Three men apparently stole a 1975 Ford grain truck from a private residence in Lincoln County, MO, right outside of St Louis. They simply drove the truck through a wall of the building it was housed in.. Though it is unclear who, one of the men drove the truck off the road and subsequently set it on fire. Mitchell Houston and Adam Bote had previously been arrested and admitted to the burglarizing and stealing, but both blamed the other for setting the truck ablaze. Zachary Hill was arrested about a week after the other two men. All three are charged with burglary, two-counts of tampering with a motor vehicle and property damage. Hill and Bote are also charged with knowingly burning. The bail is set for $75,000 for Hill and Bote, and $100,000 for Houston.
CHS Inc. and Dakota Plains Cooperative have taken the first steps towards a merger by seeking their respective boards of directors to approve it. This merger will help CHS inc. meet its goal of enhancing its agronomy assets in east and central North Dakota. Those plans also include the possibility of building three new fertilizer plants in the Dakota Plains Cooperative trade area in order to take advantage of a fertilizer manufacturing plant in Spiritwood, ND.
The Canadian Pacific is close to selling the western part of Dakota, Minnesota and Eastern Railroad. They have reported four to five interested parties and are reportedly close to making a deal. South Dakota grain elevators fear the possibility that the rail will be sold to a short-line railroad. If sold to a short-line, who would have to make a deal with The Canadian Pacific for access to an international network, it could mean that there would only be one way out. This could mean an increase in rates for the elevators that use the railroad.
Pilgrim’s Pride is investing a total of $25 million in its Alabama operations. The plan includes building a $15 million feed mill in Pinckard, AL, and $10 million in upgrades to its poultry processing facility in Enterprise, AL. The news came shortly after Pilgrim’s Pride announced it would be closing its facility in Batesville, AR. The mill will begin construction in September and the upgrades will be made over the next six months.
Washington State Grain Inspectors no longer feel safe crossing the International Longshore and Warehouse Union’s picket line at the Port of Vancouver, WA. Reports of threats from the picketers, including an instance where a picketer opened an inspector’s car door in order to scream at them, has caused inspectors to threaten to stop inspections unless the two parties reach a solution by the first week of September, or more steps are taken to ensure their safety. The Pacific Northwest Grain Handlers Association says that grain flow is unlikely to stop because they believe that federal inspectors will be forced, by law, to take over the inspections. The Port of Vancouver claims that they have enough security in place to protect all parties involved. The lockout has been in place since February and though both parties claim that they have tried to resume talks, both say that the other group has been unresponsive.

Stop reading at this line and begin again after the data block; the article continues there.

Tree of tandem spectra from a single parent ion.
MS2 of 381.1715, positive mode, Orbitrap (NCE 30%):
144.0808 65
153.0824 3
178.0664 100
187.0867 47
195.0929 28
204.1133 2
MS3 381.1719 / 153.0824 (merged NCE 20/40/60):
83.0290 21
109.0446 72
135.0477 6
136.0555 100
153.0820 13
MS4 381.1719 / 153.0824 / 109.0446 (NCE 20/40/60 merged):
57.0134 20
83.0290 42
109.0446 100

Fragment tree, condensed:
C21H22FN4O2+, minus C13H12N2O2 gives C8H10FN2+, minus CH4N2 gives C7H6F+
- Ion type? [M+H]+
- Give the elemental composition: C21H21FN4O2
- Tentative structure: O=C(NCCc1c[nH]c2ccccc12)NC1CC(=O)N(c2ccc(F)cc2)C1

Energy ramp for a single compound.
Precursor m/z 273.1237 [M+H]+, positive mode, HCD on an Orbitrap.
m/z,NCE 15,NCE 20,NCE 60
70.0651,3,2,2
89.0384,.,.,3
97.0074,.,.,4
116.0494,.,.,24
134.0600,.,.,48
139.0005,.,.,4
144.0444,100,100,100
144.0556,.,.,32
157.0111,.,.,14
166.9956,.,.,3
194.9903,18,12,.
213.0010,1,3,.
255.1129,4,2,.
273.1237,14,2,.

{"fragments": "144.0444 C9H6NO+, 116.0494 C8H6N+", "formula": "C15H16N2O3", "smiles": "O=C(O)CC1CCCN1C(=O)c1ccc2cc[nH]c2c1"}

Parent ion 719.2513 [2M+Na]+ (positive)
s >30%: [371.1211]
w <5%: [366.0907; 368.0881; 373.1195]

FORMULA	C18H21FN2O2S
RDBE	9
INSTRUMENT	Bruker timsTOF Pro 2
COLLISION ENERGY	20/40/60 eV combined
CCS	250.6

That’s it for this week. I want to remind you to email me if you have any story ideas, comments on what news you want to hear about, or just to say hey. Subscribe to Industry Watch, follow us on Twitter or like us on Facebook for all the latest news in the industry.
After a night of drinking, Donald Julian Ellis broke into a grain elevator in Page, ND owned by The Arthur Companies. He proceeded to smash up the elevator’s office, throwing around office supplies and furniture before emptying a fire extinguisher over the wreck. Ellis then smashed a grain truck into a concrete slab causing significant damage, but then proceeded to steal another company truck and drive home. Ellis admitted to the acts when confronted by police the next day, as well as being intoxicated while performing the acts of destruction. He claimed that someone the night before had told him to jump off the grain elevator and that he had broken in and caused the damage to “show everyone how big of a man” he was. Donald Julian Ellis is now charged with burglary, theft and criminal mischief felonies as well as one count of unauthorized use of a vehicle.
Tyson banning Zilmax was the top story for the week of the Aug. 12 and has had ripples throughout the meat processing industry. Even though Cargill has stated that it has not had any issue regarding Zilmax, they followed suit and banned the supplement effective Sept. 30. Merck & Co., who manufactures the supplement, suspended the drug pending a scientific audit. Merck &Co. has stated that they have had no experiences like those cited by Tyson as its reason for banning the supplement, but decided to suspend the sale of Zilmax until the allegations are sorted out. Zilmax and similar drugs can add 30 pounds of muscle to cattle, and have been necessary in recent years due to dwindling herds. Tyson banned the supplement after reports of cattle arriving to be slaughtered unable to walk on their own.